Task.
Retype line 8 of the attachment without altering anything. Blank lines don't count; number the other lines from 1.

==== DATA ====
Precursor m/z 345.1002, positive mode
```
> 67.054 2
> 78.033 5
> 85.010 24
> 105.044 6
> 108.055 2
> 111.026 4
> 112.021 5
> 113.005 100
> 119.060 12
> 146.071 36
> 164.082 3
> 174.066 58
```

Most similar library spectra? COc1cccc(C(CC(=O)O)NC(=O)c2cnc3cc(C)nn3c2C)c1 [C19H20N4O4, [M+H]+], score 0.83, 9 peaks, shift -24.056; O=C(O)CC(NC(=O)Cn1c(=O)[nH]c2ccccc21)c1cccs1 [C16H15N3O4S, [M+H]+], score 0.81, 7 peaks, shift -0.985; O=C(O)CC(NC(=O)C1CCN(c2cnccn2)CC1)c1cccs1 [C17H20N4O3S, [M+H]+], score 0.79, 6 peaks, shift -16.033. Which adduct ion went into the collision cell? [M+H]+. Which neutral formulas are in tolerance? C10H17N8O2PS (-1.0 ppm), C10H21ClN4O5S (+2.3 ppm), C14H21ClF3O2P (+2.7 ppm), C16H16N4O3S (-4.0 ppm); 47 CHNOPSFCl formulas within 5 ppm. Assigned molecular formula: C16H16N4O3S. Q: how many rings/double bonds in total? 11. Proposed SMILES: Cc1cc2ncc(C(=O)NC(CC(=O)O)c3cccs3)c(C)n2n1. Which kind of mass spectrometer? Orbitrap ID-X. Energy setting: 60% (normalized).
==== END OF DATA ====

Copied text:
> 111.026 4